Machine Learning

, Volume 74, Issue 3, pp 281–313 | Cite as

Finding anomalous periodic time series

An application to catalogs of periodic variable stars
  • Umaa Rebbapragada
  • Pavlos Protopapas
  • Carla E. Brodley
  • Charles Alcock
Article

Abstract

Catalogs of periodic variable stars contain large numbers of periodic light-curves (photometric time series data from the astrophysics domain). Separating anomalous objects from well-known classes is an important step towards the discovery of new classes of astronomical objects. Most anomaly detection methods for time series data assume either a single continuous time series or a set of time series whose periods are aligned. Light-curve data precludes the use of these methods as the periods of any given pair of light-curves may be out of sync. One may use an existing anomaly detection method if, prior to similarity calculation, one performs the costly act of aligning two light-curves, an operation that scales poorly to massive data sets. This paper presents PCAD, an unsupervised anomaly detection method for large sets of unsynchronized periodic time-series data, that outputs a ranked list of both global and local anomalies. It calculates its anomaly score for each light-curve in relation to a set of centroids produced by a modified k-means clustering algorithm. Our method is able to scale to large data sets through the use of sampling. We validate our method on both light-curve data and other time series data sets. We demonstrate its effectiveness at finding known anomalies, and discuss the effect of sample size and number of centroids on our results. We compare our method to naive solutions and existing time series anomaly detection methods for unphased data, and show that PCAD’s reported anomalies are comparable to or better than all other methods. Finally, astrophysicists on our team have verified that PCAD finds true anomalies that might be indicative of novel astrophysical phenomena.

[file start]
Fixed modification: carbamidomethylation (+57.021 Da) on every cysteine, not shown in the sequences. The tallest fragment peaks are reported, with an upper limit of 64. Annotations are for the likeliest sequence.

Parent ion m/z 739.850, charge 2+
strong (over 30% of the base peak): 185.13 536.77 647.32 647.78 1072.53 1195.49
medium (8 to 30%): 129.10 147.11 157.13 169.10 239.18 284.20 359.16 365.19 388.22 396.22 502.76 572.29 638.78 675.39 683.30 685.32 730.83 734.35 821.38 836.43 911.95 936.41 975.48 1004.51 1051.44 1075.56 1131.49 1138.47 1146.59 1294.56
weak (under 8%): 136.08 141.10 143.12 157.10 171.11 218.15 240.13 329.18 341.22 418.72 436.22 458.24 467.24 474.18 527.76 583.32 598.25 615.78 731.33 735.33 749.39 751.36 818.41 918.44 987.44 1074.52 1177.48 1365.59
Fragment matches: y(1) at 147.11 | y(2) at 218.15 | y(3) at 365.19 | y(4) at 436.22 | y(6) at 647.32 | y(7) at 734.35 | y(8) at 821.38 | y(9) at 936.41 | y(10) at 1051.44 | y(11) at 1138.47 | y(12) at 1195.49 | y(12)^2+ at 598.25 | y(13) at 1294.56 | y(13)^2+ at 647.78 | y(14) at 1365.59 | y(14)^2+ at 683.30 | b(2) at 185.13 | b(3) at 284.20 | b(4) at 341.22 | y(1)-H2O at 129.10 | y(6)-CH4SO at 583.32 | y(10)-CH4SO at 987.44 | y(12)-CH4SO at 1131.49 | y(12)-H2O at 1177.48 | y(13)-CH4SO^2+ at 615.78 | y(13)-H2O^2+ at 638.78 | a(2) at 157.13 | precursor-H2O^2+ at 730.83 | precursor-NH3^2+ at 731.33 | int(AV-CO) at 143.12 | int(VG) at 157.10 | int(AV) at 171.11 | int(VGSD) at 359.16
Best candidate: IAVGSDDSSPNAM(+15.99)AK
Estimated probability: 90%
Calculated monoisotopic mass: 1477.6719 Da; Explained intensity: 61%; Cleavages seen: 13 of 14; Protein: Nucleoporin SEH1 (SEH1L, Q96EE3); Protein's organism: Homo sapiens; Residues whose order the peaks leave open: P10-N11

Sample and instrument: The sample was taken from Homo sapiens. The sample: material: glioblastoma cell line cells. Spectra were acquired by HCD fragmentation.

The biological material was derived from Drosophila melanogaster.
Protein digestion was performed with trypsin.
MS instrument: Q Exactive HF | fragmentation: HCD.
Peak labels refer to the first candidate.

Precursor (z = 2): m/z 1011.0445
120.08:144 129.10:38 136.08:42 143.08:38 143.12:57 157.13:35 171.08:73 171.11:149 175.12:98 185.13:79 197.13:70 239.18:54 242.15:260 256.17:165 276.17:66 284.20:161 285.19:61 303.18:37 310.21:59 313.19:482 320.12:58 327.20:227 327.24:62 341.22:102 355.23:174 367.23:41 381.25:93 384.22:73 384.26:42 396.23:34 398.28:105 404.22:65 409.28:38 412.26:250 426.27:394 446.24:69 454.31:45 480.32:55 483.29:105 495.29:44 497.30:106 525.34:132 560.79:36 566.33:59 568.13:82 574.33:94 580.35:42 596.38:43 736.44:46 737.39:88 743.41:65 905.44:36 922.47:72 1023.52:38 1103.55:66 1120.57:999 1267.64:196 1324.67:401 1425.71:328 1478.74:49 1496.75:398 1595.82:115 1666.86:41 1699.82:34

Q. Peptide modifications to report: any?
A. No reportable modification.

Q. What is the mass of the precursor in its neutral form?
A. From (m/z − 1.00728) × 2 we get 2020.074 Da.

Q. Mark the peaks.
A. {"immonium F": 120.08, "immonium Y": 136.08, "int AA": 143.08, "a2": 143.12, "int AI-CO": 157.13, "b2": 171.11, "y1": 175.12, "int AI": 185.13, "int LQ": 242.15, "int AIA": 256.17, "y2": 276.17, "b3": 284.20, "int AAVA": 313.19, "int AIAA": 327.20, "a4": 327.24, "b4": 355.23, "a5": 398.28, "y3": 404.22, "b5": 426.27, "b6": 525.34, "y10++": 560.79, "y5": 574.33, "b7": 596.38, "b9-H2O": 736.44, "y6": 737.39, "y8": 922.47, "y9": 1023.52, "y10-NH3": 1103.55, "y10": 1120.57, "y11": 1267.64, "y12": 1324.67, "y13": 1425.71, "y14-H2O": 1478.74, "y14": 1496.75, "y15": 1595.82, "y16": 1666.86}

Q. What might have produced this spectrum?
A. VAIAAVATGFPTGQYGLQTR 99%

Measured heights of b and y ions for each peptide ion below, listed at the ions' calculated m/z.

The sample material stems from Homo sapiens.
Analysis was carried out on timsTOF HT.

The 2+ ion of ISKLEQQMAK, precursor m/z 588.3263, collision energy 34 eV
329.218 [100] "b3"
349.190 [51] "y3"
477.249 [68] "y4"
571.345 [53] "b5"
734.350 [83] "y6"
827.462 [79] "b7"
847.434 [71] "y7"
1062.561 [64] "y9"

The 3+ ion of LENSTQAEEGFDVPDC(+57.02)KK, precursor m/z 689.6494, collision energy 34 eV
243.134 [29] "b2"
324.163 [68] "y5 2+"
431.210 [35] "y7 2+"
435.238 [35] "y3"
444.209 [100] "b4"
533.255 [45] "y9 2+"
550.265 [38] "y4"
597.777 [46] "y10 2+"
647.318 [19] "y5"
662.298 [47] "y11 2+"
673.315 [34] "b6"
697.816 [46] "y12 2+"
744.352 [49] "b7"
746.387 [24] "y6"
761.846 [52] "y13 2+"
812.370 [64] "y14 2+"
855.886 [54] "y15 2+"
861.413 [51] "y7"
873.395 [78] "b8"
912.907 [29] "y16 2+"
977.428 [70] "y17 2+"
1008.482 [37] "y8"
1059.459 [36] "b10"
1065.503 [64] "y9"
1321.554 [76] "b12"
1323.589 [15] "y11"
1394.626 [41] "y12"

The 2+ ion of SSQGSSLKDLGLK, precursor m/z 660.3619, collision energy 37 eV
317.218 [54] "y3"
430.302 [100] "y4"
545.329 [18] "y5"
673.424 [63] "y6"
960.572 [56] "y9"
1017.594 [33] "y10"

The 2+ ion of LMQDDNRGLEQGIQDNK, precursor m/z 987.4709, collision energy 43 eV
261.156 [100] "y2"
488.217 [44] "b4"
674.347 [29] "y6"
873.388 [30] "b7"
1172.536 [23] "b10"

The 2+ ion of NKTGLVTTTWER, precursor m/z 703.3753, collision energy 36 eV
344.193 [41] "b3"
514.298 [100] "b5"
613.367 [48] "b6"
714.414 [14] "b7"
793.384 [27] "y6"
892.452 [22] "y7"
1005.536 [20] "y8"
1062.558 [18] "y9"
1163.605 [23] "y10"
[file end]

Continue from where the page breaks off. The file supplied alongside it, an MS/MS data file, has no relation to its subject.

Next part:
Keywords

Anomaly detection Time series data 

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Copyright information

© Springer Science+Business Media, LLC 2008

Authors and Affiliations

  • Umaa Rebbapragada
    • 1
  • Pavlos Protopapas
    • 2
    • 3
  • Carla E. Brodley
    • 1
  • Charles Alcock
    • 2
  1. 1.Department of Computer ScienceTufts UniversityMedfordUSA
  2. 2.Harvard-Smithsonian Center for AstrophysicsCambridgeUSA
  3. 3.Initiative in Innovative ComputingHarvard UniversityCambridgeUSA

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